State planning legal and medical changes


THE GOVERNMENT is due to introduce new measures to shake up the legal and medical professions within three months.

Under the terms of the €67.5 billion EU-IMF bailout deal, the State is committed to boosting competition in sheltered sectors such as the legal profession, medicine and pharmacies by banning various restrictive practices.

According to a briefing document prepared by officials for Minister for Enterprise, Jobs and Innovation, Richard Bruton, the Government has to introduce the necessary legal changes to do this by the third-quarter of this year.

The measures will include establishing an independent regulator for the legal profession and implementing recommendations made by the previous government’s legal costs working group and the Competition Authority.

The working group’s recommendations included making the calculation of costs more transparent and introducing an independent system for assessing and appealing costs to replace the taxation system, which the courts administer. The authority recommended abolishing the King’s Inns and Law Society’s control over training barristers and solicitors respectively. It also called on both professions to make the system for calculating fees more transparent, easing restrictions on advertising and abolishing the practice of paying junior counsel two-thirds of senior counsel’s fees. The coalition is also obliged to take steps to increase competition for medical services, including eliminating restrictions on the number who can qualify as GPs and ending limits on advertising.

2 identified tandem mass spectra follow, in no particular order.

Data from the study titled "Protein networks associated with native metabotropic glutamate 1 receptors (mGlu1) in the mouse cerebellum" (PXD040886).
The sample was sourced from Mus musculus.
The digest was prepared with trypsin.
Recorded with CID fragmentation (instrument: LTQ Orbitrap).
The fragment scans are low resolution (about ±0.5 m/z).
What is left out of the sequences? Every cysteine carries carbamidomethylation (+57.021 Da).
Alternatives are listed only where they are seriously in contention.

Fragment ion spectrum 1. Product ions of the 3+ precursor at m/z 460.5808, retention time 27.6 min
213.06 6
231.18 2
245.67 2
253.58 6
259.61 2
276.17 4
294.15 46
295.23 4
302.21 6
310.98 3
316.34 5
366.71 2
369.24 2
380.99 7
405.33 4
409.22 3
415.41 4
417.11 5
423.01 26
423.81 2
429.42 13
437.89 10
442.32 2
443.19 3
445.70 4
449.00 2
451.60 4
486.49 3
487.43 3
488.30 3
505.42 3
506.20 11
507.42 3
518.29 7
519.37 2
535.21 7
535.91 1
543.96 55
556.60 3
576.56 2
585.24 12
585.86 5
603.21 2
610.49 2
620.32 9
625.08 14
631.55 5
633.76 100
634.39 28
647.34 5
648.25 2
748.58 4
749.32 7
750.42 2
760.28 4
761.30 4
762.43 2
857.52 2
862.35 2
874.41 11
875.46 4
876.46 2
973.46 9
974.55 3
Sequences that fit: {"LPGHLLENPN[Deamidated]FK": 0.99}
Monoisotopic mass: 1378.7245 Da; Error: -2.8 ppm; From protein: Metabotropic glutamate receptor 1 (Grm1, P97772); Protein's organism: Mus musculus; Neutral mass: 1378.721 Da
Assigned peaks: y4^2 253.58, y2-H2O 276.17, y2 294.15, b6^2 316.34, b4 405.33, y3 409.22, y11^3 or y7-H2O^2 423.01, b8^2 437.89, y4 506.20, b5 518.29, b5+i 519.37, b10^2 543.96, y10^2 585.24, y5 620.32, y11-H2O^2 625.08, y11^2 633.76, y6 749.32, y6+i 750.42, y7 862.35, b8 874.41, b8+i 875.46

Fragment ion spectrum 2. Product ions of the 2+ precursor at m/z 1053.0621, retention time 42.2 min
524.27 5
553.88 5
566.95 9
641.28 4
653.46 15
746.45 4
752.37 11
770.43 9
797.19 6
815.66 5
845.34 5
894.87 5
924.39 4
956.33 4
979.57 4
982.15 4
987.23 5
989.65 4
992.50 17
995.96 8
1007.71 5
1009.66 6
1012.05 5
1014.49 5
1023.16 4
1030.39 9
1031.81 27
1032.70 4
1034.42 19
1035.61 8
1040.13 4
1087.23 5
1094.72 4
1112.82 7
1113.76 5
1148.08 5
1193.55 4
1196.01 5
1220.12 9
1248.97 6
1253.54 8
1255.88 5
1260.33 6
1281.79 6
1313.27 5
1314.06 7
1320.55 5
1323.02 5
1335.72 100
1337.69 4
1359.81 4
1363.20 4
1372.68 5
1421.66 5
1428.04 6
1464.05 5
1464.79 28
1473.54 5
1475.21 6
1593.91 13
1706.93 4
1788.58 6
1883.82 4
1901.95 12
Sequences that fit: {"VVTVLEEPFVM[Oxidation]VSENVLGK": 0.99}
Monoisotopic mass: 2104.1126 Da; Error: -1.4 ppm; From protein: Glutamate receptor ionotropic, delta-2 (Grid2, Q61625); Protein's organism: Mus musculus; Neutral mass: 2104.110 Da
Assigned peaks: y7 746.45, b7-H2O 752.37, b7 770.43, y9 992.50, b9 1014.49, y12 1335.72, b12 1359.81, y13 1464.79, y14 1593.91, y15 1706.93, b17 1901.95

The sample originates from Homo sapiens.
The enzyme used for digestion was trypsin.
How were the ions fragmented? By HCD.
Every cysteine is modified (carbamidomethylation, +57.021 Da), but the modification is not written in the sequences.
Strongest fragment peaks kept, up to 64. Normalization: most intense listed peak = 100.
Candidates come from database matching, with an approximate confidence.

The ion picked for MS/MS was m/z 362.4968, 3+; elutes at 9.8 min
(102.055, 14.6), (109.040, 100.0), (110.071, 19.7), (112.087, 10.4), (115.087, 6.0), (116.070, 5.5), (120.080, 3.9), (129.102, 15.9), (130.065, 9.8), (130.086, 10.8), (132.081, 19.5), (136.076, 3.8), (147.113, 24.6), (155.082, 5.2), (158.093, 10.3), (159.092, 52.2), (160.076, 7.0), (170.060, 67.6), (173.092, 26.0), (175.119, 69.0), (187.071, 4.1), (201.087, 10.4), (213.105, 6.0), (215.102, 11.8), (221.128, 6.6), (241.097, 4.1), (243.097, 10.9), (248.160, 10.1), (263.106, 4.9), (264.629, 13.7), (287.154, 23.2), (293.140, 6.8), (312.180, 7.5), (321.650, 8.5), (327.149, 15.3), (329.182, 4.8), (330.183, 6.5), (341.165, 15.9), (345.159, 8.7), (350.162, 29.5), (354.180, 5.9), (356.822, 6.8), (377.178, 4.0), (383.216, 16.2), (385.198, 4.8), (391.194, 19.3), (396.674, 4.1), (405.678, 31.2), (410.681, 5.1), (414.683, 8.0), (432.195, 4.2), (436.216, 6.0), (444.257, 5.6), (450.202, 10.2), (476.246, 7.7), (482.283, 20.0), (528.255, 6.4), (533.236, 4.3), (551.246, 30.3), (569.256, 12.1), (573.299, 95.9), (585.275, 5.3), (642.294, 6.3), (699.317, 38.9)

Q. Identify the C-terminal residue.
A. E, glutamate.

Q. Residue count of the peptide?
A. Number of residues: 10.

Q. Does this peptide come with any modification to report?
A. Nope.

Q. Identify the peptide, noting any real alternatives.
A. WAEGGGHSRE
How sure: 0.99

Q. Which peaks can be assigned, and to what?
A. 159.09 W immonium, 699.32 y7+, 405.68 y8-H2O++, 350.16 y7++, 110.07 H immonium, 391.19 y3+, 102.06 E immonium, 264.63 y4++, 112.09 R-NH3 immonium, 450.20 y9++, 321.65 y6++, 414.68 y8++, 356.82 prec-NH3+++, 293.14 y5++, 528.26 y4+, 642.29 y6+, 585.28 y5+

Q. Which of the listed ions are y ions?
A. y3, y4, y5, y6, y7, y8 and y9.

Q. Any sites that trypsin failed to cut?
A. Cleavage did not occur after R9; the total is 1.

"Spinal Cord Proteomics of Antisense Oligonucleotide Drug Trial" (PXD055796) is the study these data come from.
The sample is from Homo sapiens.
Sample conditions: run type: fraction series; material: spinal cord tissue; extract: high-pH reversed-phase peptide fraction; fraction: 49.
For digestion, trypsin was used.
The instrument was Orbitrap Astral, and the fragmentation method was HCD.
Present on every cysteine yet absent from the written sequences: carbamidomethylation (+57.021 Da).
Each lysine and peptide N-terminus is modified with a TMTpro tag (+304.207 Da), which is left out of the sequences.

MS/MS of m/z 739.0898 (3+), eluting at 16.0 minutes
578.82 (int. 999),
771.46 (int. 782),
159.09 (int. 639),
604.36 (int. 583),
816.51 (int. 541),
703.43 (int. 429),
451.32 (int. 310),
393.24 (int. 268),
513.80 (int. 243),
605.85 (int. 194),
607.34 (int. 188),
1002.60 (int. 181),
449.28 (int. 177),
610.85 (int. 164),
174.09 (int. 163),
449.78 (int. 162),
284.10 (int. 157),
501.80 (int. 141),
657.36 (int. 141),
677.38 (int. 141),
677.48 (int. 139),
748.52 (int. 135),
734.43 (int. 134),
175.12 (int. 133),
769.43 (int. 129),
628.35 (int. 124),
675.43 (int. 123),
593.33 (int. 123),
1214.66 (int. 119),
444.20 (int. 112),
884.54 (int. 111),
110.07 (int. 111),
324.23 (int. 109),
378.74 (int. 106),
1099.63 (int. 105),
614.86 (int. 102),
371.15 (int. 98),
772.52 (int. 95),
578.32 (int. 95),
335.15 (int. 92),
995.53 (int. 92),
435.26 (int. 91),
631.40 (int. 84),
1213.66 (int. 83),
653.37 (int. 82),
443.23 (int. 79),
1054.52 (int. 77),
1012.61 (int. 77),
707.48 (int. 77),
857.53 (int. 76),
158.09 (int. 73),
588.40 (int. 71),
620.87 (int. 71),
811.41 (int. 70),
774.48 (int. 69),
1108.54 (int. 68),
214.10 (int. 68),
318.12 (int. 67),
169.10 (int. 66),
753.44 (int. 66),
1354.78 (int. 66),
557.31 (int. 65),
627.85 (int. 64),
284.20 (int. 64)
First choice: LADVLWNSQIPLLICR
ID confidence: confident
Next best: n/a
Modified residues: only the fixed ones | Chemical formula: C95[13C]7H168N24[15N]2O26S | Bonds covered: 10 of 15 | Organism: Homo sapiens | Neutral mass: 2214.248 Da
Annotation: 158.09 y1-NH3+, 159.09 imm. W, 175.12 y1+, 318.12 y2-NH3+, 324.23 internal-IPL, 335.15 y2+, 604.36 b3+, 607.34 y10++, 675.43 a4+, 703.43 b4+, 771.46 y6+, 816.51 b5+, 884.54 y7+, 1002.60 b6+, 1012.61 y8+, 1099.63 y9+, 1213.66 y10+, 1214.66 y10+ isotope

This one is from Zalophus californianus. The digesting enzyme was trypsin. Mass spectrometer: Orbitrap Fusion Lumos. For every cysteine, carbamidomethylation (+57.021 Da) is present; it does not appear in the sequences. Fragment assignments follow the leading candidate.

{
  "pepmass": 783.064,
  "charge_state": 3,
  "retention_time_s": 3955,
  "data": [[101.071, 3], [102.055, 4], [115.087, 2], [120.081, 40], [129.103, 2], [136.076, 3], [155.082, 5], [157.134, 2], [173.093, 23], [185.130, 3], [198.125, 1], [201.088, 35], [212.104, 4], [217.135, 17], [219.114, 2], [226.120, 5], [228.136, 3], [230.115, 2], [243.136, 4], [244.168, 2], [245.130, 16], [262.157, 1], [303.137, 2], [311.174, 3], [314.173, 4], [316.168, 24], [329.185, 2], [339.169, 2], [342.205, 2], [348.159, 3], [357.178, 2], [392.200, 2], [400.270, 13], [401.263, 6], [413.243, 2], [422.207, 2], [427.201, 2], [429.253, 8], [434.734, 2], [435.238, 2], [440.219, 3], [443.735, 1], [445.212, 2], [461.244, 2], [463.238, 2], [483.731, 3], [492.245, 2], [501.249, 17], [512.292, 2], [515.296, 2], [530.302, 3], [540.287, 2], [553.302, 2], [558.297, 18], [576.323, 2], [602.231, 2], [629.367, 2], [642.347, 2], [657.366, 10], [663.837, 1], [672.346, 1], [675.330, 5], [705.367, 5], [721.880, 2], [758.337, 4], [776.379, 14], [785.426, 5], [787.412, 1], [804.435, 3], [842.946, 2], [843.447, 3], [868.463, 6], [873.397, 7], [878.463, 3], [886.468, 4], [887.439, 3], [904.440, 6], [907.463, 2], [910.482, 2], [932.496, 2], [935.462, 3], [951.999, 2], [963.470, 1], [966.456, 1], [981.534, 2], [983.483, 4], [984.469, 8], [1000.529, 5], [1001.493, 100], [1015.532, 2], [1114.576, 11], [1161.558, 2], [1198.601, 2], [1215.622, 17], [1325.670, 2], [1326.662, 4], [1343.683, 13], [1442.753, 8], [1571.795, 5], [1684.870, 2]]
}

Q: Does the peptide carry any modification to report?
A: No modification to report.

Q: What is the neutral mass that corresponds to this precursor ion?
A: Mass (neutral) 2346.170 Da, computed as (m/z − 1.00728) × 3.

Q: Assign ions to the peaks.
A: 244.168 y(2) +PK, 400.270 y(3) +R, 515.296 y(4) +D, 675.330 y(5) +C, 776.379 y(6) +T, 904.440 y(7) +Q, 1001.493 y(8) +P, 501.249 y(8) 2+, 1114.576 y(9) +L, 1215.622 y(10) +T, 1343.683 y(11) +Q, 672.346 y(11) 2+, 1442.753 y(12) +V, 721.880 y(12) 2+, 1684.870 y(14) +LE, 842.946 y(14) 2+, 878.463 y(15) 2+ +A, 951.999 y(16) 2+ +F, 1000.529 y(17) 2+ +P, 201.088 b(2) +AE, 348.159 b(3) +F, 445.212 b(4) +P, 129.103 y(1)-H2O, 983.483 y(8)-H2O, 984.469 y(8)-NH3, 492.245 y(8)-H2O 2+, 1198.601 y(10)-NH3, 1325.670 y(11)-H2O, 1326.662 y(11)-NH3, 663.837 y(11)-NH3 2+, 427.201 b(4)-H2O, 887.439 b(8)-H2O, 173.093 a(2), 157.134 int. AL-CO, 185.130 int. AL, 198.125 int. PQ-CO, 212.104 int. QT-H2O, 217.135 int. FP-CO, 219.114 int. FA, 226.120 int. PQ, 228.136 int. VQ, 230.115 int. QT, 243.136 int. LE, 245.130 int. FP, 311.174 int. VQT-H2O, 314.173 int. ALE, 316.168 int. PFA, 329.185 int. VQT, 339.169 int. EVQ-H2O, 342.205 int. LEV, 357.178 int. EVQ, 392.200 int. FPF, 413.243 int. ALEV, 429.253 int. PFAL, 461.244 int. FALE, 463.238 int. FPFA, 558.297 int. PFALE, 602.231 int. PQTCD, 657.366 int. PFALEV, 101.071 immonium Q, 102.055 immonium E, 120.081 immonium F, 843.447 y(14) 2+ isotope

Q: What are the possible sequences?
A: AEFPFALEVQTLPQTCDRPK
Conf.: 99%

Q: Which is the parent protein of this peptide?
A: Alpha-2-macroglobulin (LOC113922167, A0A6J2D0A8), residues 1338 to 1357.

Mr Bruton said the Government is taking legal advice on whether the cut in the minimum wage can be reversed by ministerial order or if it requires new legislation.

The programme for government includes a commitment  to restore the minimum wage, within the first 100 days after taking office, to €8.65 per hour from the reduced level of €7.65 brought in by the previous government.

“The position on the minimum wage is that we’re getting legal advice as to whether that can be done by statutory instrument or, more likely, that it requires new legislation,” Mr Bruton said.

“It also is in harness with the reforms of the joint labour committees and the registered employment agreements, which is part of the International Monetary Fund deal,” he said.